clause is intended in particular to enable other legislation to
be amended on a case by case basis where that legislation depends
on terms that are defined in one of the financial regulatory enactments
that are to be repealed. For example, "insurance company"
has different meanings in different contexts. In some cases, it
is material to the application of the relevant provision whether
the company is authorised to do insurance business. In other cases,
"company" may need to include bodies - such as an industrial
and provident society - established other than under the Companies
Acts. The precise meaning depends therefore on the context and
a simple substitution of the expression "a company with permission
to effect and carry out contracts of insurance for the purposes
of the Financial Services and Markets Act 2000" may not produce
the desired result in every case. Similar issues arise with the
definition of terms such as "bank" (as to whether or
not it should include a building society or credit union) and
investments that are defined by reference to Schedule 1 of the
Financial Services Act 1982.
61. The Treasury has concluded that this issue
should be addressed by providing for the possibility of other
relevant Departments amending their own legislation so as to provide
the appropriate meaning in the context of each particular case.
This would also enable those Departments to update definitions
from time to time. While the effect of the amendment is to confer
on Ministers of the Crown the full range of powers conferred on
the Treasury by clause 418, in practice the scope of the powers
conferred on them is limited by the context in which they may
be exercised. This will ensure that the power can only be used
by other Ministers of the Crown to make amendments to the legislation
for which they are responsible and which arise directly out of
the specific concepts which underpin the Bill (such as the meaning
of "investment" or "accepting deposits").
62. While the effect of the amendment is to confer
on Ministers of the Crown the full range of powers conferred on
the Treasury by clause 418, in practice the scope of the powers
conferred on them will be limited by the context in which they
may be exercised.
63. The powers will be exercisable subject to
the negative resolution procedure, whether they are exercised
by the Treasury or Ministers of the Crown.
CLAUSE 419: TRANSITIONAL PROVISIONS
64. In its memorandum dated 10 April 2000, the
Treasury gave details of a new clause (Transitional Provisions)
to be inserted into Part XXX of the Bill at Report Stage. The
purpose of the provision (now clause 419) was to enable the Treasury
by order to specify transitional arrangements that would apply
when the Bill was brought into force.
65. The Treasury substituted the original new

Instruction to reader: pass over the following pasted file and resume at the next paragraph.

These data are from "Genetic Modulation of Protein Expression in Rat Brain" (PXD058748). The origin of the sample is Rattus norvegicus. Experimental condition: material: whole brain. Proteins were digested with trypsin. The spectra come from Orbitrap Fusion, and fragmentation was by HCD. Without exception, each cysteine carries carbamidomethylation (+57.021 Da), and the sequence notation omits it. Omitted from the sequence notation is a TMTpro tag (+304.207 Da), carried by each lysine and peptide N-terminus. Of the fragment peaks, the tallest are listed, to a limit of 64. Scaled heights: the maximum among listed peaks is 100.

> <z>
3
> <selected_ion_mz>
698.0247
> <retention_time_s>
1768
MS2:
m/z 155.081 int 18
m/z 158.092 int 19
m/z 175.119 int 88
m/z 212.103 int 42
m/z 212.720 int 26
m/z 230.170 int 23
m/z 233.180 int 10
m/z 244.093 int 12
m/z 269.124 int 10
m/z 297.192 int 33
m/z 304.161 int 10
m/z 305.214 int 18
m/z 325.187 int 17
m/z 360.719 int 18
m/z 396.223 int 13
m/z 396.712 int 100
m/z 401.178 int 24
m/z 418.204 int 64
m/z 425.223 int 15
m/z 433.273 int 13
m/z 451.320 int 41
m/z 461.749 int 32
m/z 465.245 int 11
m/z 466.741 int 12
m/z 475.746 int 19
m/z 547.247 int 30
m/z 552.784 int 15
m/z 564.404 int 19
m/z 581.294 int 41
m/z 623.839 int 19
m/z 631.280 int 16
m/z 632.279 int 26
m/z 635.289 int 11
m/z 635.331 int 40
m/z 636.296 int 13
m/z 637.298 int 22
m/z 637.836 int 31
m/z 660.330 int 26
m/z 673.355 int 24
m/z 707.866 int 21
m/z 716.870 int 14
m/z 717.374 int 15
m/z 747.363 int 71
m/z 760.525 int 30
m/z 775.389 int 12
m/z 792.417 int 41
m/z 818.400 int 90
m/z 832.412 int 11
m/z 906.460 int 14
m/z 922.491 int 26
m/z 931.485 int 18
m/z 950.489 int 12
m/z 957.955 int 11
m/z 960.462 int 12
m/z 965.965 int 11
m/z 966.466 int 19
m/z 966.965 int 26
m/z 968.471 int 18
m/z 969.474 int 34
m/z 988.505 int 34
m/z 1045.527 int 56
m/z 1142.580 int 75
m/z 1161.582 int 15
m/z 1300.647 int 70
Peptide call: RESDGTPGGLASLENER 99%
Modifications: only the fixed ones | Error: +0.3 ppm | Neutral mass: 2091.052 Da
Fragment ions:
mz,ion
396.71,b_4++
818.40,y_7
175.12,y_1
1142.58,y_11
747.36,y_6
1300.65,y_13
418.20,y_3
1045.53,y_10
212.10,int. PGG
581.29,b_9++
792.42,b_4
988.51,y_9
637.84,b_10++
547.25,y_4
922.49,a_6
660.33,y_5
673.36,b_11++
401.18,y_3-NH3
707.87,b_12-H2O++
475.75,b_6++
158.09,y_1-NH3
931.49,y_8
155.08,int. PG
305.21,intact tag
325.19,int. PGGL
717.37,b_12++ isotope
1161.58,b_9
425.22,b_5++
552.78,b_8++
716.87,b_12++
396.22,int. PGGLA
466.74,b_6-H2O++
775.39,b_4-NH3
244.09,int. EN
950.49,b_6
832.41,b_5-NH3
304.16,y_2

clause, following the submission of the memorandum, so as to extend
slightly its coverage. In particular the clause now enables an
order under that clause to include transitional arrangements for
the establishment of the single compensation scheme and ombudsman
scheme under the Bill. It will for example be necessary to ensure
that the new schemes will be able to deal with claims and complaints
that would otherwise have fallen to their predecessor schemes.
CLAUSE 422: EXTENT
66. Some legislation that will be affected by
the Bill currently extends outside the United Kingdom. For example,
the Industrial Assurance Acts 1923-48, which it is proposed should
be largely repealed, apply also to the Isle of Man and the Channel
Islands. In addition, the legislation relating to the formation
and registration of mutual societies in some cases also applies
to those islands.
67. The territorial extent of the relevant legislation
will have implications for the Bill and provision to be made under
it. We need to ensure that the effect of the Bill when it is brought
into force works for the Islands. This could involve retaining
certain legislation in force as it relates to the Islands, even
if the equivalent legislation is amended or repealed for the United
Kingdom. In other cases, repeals and amendments will need to have
the same effect in those territories as they do in the United
Kingdom. The outcome in each case will depend on the proposals
and the difficulties that may be raised for the relevant islands,
and the solution may not be the same in every case.
68. The new powers introduced by the amendment
of clause 419 are therefore intended to enable necessary or desirable
changes to be made by Order in Council. Clearly such orders will
only be prepared and the powers will only be exercised after appropriate
consultation and agreement with the respective Island governments.
11 May 2000